Below is an excerpt of a Robinson+Cole legal update co-authored by Government Enforcement and White-Collar Defense Team co-chair  Seth Orkand and member David Carney.

On March 7, 2024, Deputy Attorney General (DAG) Lisa Monaco announced the contours of a new Department of Justice (DOJ) pilot program (Pilot) offering financial incentives to individual whistleblowers who report certain criminal conduct to the DOJ. This significant announcement came in a speech that emphasized individual accountability for corporate conduct, more significant sanctions for recidivist corporations, expansion of credit for voluntary self-disclosures (VSDs), and a focus on prosecution of misconduct aided by artificial intelligence. (Acting Assistant Attorney General (AAG) Nicole M. Argentieri expanded on DAG Monaco’s comments on March 8, 2024.) As with corporate VSDs, after satisfying other prerequisites, the Pilot—designed to formalize the DOJ’s previously ad hoc approach with something more akin to the whistleblower compensation programs arising from the Dodd-Frank Act—rewards only the first reporter of misconduct, further setting the table for a race to the DOJ. As DAG Monaco said, “When everyone needs to be first in the door, no one wants to be second.”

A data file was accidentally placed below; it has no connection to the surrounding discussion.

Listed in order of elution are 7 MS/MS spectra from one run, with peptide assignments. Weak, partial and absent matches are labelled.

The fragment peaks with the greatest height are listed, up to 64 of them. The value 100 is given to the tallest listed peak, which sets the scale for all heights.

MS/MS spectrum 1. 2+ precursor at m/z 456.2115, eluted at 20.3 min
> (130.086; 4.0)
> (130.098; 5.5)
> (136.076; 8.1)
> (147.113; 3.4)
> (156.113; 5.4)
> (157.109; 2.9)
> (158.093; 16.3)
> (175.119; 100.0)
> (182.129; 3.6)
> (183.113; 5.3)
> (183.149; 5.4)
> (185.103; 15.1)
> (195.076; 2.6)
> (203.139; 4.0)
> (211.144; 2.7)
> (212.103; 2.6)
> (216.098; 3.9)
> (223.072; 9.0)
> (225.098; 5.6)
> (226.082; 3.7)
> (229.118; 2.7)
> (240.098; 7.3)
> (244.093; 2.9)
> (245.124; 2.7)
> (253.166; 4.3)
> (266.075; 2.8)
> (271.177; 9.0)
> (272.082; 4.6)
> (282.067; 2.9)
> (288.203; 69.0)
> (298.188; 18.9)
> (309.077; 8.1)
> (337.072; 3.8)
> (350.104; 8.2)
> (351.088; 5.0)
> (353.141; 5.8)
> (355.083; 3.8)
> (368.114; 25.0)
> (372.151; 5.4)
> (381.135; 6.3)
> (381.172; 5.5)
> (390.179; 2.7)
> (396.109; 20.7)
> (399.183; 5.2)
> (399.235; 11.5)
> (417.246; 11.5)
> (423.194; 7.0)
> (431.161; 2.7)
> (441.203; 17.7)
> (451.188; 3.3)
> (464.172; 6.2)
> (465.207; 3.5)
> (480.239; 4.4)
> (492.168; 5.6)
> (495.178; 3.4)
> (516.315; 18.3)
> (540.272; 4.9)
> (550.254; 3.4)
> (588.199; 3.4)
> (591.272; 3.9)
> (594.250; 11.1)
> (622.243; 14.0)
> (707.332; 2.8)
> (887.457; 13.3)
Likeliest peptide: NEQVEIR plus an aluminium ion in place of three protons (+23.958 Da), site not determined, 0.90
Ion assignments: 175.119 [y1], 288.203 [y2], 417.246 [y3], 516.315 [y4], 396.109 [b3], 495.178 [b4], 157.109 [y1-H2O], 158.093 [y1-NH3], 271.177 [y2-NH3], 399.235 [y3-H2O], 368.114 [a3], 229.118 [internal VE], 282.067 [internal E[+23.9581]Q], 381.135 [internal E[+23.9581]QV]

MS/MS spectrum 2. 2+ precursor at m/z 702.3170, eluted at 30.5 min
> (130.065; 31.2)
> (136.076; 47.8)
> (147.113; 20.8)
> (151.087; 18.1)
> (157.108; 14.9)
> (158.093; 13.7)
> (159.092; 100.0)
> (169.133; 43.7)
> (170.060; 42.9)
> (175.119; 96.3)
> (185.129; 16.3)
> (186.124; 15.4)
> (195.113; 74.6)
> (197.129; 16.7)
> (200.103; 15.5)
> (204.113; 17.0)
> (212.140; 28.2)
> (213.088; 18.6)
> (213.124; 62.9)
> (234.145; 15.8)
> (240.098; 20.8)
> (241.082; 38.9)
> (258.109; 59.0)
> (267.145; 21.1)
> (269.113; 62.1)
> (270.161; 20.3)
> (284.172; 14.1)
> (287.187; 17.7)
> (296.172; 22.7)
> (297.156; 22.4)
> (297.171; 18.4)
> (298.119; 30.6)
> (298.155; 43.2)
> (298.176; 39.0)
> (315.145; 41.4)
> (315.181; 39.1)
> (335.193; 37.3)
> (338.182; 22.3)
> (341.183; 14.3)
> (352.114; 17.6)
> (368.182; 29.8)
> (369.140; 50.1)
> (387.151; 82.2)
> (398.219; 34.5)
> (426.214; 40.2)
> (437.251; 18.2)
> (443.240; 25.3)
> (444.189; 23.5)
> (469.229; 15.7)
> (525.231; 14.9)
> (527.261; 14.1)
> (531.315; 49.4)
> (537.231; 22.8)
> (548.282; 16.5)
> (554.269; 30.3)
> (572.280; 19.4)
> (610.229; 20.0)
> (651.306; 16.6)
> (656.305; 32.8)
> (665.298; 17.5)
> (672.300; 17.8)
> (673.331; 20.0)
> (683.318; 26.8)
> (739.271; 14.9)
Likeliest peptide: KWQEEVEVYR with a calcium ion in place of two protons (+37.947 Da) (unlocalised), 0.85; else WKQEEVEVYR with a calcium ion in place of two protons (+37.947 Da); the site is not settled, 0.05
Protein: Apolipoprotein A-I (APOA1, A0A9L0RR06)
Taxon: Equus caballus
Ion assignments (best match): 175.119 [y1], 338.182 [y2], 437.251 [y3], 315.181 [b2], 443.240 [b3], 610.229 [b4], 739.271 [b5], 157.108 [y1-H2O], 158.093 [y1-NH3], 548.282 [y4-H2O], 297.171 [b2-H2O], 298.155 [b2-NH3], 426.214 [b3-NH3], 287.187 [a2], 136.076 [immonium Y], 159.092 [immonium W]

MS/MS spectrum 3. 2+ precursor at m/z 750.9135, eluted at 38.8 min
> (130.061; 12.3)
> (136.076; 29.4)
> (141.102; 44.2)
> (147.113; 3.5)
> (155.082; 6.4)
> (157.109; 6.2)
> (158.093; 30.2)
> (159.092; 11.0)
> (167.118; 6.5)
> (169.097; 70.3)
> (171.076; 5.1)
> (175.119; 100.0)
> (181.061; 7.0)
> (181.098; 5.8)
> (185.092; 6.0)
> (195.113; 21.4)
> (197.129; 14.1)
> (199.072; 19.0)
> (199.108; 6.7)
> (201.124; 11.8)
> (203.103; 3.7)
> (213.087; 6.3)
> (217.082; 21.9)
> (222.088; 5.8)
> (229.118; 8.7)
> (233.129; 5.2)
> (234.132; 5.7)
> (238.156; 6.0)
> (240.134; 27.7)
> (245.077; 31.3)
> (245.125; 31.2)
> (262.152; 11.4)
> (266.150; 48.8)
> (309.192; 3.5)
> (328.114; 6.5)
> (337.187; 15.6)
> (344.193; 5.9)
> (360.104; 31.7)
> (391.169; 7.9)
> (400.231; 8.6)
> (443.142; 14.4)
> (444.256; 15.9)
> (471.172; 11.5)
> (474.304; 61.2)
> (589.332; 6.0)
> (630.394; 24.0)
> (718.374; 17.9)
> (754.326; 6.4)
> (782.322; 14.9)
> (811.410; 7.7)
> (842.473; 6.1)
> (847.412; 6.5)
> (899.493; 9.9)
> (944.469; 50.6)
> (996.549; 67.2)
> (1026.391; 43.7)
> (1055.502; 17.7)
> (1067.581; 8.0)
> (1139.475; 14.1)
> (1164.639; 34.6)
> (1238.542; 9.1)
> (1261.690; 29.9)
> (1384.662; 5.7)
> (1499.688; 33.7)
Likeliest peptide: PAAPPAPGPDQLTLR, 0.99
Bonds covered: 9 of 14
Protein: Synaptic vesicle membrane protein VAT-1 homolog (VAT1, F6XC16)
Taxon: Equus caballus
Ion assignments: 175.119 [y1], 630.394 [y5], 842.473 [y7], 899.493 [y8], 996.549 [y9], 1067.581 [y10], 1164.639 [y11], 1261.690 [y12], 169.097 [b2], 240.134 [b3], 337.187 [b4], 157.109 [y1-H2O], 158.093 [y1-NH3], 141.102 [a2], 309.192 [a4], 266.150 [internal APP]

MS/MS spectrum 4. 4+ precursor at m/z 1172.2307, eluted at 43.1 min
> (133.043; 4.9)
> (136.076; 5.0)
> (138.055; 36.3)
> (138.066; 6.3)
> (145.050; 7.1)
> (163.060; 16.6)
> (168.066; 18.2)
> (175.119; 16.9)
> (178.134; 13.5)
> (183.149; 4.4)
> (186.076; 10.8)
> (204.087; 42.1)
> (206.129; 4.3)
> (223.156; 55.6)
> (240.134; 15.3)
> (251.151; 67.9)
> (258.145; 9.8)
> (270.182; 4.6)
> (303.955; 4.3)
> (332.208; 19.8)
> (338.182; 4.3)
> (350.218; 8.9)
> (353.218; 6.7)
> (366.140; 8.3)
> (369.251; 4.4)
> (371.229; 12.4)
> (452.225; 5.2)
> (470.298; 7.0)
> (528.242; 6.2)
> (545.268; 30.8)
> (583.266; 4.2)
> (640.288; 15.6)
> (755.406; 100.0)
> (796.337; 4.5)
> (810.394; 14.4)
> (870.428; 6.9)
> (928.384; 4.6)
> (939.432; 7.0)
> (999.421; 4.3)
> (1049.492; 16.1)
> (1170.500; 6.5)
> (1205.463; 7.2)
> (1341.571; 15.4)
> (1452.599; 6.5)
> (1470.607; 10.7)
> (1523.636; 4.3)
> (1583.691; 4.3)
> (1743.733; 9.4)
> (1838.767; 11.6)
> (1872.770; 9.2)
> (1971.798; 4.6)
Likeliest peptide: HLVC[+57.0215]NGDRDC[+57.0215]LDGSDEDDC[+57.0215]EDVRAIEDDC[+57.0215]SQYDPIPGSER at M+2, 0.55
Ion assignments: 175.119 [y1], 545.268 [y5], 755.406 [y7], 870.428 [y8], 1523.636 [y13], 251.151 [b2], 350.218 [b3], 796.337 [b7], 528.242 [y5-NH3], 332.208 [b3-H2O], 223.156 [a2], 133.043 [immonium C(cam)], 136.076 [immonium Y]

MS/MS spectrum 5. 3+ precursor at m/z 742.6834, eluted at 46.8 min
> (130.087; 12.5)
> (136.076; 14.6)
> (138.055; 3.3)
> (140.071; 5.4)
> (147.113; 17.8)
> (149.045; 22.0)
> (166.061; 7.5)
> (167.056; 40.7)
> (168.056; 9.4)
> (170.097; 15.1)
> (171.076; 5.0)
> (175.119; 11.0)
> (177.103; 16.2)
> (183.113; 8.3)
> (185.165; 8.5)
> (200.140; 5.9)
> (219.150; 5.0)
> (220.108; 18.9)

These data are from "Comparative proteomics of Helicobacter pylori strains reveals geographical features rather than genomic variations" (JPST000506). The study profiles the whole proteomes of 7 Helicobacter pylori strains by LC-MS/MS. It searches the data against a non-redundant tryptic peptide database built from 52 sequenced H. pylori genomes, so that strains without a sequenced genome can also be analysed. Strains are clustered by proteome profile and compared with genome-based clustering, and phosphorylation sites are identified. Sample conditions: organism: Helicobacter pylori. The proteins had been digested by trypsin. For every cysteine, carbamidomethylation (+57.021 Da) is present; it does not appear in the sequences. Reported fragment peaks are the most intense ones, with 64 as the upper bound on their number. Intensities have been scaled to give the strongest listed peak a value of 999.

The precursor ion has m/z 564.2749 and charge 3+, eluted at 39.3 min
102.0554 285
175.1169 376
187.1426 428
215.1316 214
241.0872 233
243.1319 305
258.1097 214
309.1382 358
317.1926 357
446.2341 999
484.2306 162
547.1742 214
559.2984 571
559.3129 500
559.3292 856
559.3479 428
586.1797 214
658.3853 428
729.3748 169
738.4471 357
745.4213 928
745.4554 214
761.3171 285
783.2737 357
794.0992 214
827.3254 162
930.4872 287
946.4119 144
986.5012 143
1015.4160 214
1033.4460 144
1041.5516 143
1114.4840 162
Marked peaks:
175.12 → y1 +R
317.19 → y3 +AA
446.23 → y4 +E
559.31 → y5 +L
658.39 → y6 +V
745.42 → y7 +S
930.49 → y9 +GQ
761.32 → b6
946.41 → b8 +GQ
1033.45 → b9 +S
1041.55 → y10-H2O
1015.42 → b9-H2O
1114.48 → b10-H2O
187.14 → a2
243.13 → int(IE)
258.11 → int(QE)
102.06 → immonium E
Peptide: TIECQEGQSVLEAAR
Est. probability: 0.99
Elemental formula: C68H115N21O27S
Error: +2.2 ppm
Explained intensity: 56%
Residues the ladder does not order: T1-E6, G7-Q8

The Pilot springs from the impact of extant programs, such as the hundreds of millions of dollars in rewards associated with billions of dollars in disgorgement under a similar Securities and Exchange Commission (SEC) program. DAG Monaco highlighted the Dodd-Frank whistleblower programs at the SEC and the Commodity Futures Trading Commission, similar programs at the Internal Revenue Services and the Financial Crimes Enforcement Network, and qui tam actions. However she noted that each of these has limitations, resulting in “a patchwork quilt that doesn’t cover the whole bed.” The DOJ will cover the rest of the bed with a program that “address[es] the full range of corporate and financial misconduct that the Department prosecutes.” Read more.